M/S mode is a really handy mixing feature available in Ableton Live 10 on the EQ Eight and Utility modules. It’s a mode that tends to remain a mystery to budding producers for longer than it should — there’s a lot going on under the hood but it’s quite simple to use.
M/S is a different way of affecting and mixing a stereo signal that splits the audio into middle and sides, rather than just left and right. Middle is the mono part of a stereo signal – the frequencies that come out of both left and right channels. Sides is the varying stereo information – the sounds that populate left and right fields only.
A common use for M/S processing is to EQ a stereo bass line – knocking out the low-end frequencies in the sides to maintain a tight mono bass signal with no phasing issues, but retaining some harmonically rich, higher-frequency ‘fizz’ in the sides.
If you have a mixed commercial track or loop handy, drop it in an Ableton Live session and put an EQ Eight on the track. Change the EQ Eight’s mode to M/S (middle/side) then under edit click to change between M and S. In M mode turn on the first filter and change it to lowpass. Slowly turn that filter’s frequency up to maximum and listen to the mono sound disappear. In all likelihood, due to the convention of mixing bass frequencies in mono, the bulk of the low-end — kickdrums and bass instruments — will disappear, leaving only some faint higher frequency sound in the sides.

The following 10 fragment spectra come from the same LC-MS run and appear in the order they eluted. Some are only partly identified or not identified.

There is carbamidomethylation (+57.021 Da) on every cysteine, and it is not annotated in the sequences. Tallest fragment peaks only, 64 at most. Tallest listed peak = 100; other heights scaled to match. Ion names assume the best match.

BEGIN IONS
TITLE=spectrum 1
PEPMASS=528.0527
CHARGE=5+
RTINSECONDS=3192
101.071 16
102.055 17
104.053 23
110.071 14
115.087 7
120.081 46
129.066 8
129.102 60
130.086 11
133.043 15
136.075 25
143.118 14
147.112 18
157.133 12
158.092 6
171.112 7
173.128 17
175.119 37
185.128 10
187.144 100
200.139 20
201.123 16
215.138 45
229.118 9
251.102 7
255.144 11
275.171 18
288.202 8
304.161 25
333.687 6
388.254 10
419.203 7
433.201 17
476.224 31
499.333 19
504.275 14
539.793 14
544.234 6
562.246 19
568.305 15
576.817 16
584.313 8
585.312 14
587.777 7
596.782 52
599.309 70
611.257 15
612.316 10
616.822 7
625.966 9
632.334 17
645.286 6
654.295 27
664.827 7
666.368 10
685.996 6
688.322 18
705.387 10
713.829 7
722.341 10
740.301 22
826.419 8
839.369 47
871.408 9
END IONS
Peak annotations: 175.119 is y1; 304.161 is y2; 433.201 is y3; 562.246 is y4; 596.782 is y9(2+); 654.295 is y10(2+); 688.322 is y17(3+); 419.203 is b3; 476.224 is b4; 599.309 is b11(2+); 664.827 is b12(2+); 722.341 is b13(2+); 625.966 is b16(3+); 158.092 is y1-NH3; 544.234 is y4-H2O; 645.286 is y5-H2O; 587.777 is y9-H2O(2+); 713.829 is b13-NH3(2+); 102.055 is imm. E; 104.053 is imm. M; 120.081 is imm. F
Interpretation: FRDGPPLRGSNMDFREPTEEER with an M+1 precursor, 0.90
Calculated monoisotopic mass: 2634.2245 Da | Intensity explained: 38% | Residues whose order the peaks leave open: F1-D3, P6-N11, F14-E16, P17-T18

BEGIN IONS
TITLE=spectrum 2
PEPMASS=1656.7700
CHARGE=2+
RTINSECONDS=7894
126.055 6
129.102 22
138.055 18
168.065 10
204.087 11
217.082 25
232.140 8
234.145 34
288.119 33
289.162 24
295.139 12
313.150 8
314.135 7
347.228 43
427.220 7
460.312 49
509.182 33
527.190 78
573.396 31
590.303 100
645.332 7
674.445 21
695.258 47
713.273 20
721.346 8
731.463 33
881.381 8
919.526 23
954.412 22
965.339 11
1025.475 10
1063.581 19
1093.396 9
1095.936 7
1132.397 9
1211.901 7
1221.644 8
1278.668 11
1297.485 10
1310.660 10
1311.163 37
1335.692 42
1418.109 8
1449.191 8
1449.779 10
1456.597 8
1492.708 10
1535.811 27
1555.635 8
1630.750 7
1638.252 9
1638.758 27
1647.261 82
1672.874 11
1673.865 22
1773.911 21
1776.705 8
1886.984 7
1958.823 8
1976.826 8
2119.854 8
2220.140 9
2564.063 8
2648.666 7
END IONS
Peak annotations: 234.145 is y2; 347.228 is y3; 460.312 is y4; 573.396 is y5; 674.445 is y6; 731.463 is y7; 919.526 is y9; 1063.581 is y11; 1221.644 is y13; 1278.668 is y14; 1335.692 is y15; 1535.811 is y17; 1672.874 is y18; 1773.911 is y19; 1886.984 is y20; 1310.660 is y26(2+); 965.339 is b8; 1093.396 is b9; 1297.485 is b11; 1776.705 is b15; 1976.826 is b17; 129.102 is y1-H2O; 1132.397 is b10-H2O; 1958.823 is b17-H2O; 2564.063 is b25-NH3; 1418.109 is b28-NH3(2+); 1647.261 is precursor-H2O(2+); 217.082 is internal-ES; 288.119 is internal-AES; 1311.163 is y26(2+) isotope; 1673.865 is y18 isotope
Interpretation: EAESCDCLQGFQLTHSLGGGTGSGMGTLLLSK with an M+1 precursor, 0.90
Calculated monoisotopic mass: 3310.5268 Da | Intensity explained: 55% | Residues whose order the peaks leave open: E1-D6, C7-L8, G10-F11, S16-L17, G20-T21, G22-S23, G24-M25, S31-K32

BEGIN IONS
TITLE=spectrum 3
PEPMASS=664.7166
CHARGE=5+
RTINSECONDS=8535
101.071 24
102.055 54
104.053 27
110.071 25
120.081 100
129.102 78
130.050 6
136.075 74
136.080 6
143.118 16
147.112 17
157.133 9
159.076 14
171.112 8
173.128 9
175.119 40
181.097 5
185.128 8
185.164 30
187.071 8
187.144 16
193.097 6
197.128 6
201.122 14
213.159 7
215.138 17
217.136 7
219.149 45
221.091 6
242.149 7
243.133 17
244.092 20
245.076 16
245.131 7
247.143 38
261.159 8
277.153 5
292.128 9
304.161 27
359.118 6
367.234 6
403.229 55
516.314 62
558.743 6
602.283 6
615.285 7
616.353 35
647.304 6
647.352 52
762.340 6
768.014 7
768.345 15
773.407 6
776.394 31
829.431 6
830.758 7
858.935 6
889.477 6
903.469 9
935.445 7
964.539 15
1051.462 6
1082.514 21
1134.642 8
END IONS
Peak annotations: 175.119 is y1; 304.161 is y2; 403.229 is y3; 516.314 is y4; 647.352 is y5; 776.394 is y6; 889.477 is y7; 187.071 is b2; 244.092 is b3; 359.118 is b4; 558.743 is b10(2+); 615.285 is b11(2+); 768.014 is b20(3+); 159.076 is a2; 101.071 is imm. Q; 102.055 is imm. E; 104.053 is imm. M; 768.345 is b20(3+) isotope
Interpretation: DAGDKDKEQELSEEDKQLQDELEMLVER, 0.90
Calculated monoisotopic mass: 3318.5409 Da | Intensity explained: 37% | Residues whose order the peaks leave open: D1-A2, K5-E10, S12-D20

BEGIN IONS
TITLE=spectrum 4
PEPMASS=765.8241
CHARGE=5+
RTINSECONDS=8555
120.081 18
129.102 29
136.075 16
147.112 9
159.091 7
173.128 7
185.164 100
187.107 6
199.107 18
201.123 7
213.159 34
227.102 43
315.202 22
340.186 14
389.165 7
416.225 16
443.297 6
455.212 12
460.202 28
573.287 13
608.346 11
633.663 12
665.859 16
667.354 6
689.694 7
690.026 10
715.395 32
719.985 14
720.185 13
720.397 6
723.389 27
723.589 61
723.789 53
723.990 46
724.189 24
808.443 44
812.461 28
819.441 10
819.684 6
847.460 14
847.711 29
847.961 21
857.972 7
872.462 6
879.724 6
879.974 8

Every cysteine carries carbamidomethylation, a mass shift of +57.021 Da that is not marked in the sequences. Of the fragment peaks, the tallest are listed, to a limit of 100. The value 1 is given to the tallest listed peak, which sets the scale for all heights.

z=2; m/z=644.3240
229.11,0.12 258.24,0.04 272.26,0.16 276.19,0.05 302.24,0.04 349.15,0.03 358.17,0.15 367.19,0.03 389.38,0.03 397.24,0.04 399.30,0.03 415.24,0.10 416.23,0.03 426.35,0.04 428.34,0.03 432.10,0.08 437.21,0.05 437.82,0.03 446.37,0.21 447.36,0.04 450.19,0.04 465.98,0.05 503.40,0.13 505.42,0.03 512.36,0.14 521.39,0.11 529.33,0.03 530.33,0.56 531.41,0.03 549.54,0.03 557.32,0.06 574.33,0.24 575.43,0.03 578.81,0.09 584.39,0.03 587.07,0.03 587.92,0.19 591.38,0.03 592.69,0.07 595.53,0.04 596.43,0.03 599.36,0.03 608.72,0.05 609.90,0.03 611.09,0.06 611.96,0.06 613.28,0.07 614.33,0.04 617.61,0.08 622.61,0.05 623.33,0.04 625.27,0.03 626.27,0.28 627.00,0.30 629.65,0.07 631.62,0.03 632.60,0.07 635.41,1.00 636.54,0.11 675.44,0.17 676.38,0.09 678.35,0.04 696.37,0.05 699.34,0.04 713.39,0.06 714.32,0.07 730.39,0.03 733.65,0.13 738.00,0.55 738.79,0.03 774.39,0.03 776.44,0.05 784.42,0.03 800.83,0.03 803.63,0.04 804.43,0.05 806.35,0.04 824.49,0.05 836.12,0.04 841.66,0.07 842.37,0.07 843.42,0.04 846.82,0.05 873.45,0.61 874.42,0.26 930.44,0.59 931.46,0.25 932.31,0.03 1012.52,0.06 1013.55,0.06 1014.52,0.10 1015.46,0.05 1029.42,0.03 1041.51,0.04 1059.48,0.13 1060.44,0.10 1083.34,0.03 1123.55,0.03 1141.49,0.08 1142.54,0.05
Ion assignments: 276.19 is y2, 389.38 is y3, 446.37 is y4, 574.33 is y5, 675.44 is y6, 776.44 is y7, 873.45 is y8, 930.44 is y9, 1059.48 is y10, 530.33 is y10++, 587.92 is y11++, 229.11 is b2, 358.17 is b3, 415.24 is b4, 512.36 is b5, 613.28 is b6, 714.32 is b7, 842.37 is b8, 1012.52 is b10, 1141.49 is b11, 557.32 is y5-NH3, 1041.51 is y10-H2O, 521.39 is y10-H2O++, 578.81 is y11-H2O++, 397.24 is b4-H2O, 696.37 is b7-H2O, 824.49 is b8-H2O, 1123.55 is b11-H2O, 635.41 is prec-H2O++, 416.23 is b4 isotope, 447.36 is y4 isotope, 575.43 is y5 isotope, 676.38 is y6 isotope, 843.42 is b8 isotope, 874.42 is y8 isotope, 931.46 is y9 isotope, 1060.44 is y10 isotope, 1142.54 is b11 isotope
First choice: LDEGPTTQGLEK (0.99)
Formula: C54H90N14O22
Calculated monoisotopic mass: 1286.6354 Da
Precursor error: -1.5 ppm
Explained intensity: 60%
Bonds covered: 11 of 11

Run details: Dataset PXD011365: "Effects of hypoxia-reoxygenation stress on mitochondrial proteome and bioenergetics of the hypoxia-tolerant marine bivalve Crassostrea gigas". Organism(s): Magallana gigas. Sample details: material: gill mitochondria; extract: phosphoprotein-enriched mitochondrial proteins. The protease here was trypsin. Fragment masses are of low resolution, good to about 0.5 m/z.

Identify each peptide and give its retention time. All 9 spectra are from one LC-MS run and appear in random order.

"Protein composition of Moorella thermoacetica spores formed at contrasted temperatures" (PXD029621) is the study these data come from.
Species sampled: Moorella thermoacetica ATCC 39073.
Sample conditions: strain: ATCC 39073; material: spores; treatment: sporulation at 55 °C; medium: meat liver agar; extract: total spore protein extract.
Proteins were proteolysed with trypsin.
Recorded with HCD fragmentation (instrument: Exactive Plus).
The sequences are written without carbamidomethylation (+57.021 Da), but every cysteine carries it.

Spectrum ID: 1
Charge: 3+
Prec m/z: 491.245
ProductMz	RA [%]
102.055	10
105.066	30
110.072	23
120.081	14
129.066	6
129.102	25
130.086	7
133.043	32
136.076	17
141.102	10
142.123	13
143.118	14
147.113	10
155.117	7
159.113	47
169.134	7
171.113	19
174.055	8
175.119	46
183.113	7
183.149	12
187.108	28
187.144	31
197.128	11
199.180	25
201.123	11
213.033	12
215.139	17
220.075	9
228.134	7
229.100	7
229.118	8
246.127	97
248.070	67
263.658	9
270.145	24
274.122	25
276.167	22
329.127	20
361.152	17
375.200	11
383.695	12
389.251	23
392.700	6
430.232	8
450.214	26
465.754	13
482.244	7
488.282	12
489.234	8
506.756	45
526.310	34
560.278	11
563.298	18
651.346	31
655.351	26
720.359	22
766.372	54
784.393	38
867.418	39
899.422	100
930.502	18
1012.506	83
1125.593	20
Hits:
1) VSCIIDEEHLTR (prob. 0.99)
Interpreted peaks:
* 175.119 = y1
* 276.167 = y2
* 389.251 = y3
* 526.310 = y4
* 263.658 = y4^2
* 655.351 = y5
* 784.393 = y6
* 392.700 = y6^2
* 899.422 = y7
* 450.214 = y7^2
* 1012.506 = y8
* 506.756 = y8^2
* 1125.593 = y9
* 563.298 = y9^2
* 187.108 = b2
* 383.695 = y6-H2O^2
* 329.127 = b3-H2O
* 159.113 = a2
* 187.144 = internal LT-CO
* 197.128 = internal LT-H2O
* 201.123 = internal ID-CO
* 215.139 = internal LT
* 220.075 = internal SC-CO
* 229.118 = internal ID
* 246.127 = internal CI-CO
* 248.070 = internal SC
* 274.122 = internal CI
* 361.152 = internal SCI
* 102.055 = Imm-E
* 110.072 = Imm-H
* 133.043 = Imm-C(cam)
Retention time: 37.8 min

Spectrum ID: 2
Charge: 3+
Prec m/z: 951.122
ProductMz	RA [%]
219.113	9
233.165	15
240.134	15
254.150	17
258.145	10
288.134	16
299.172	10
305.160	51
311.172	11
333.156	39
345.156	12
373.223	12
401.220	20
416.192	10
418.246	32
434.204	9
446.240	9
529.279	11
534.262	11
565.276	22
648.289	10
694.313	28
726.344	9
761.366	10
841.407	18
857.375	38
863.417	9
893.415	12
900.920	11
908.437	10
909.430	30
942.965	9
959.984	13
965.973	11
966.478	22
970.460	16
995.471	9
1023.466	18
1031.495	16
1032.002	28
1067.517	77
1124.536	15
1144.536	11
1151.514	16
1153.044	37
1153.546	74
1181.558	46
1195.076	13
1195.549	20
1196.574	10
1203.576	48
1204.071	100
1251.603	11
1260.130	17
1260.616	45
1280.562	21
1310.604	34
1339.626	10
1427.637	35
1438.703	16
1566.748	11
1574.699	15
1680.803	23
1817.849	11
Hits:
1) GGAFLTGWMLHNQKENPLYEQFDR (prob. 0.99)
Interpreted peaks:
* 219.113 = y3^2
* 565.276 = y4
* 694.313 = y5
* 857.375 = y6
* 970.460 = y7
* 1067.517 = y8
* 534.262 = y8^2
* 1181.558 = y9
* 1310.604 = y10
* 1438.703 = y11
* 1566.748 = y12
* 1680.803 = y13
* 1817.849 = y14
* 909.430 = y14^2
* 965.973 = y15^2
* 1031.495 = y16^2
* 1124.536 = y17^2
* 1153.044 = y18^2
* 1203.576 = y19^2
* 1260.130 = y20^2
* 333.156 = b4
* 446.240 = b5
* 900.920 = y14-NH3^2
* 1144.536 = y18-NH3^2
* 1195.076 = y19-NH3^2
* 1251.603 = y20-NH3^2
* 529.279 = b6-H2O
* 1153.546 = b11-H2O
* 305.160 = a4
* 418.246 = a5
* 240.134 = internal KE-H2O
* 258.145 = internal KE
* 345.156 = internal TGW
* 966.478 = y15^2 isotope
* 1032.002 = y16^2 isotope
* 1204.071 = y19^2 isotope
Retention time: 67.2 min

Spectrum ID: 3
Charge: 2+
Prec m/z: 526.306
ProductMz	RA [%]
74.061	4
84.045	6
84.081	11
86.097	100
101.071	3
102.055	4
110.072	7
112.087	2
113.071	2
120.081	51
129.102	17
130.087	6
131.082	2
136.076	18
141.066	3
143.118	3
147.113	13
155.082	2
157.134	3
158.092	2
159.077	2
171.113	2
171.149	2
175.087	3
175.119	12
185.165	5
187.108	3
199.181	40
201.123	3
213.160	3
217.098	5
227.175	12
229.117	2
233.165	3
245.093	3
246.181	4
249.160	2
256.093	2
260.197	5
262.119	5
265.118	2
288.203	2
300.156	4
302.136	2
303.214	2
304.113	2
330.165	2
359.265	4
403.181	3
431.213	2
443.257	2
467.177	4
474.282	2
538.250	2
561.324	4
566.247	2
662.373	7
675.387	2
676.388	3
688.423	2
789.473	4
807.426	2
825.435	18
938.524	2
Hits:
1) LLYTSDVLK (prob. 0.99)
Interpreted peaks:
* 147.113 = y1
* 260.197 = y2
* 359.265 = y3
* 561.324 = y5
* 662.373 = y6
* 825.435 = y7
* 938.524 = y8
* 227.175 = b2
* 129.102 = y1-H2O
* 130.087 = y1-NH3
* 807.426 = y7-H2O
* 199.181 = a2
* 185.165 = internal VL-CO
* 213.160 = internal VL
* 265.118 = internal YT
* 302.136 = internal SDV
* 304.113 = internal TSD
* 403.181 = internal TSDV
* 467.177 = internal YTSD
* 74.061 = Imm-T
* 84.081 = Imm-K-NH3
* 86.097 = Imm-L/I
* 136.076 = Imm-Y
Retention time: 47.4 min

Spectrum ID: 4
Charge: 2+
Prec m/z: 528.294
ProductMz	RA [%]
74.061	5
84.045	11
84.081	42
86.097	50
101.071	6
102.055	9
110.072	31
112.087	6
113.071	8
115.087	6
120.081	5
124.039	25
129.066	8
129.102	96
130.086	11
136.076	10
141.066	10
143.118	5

As well as basic M/S EQing for cleaning up your mix, we can also split the signal into two chains with the Utility module, which in Live 10, now has a M/S function. The quickest way to do this is by dropping in a Utility module, right-clicking on the Width knob and changing it to Mid/Side Mode, then grouping it with itself to create a chain in the audio effect rack. Duplicate that chain so you’ve now got two chains with just Utility on it. Now, set one chain’s Utility to M/S Balance 100M and the other to M/S Balance 100S – creating a middle chain and a sides chain. Best to name each chain here too, before it gets confusing. The resulting summed signal should be exactly what your signal started as, but now you have the ability to apply effects to the sides and middle separately.
Delays and reverbs can work well on the sides chain as they’re not muddying up your middle low-end, where as compression on your mid chain can help to tighten things and add some polish. It should be noted however, that if you put stereo effects on your mid chain, they’ll no longer be mono.
As with basically everything in Ableton Live, remember to experiment with automation, odd panning and stereo effects are a great way to mess with people’s brains and their interpretations of space/direction.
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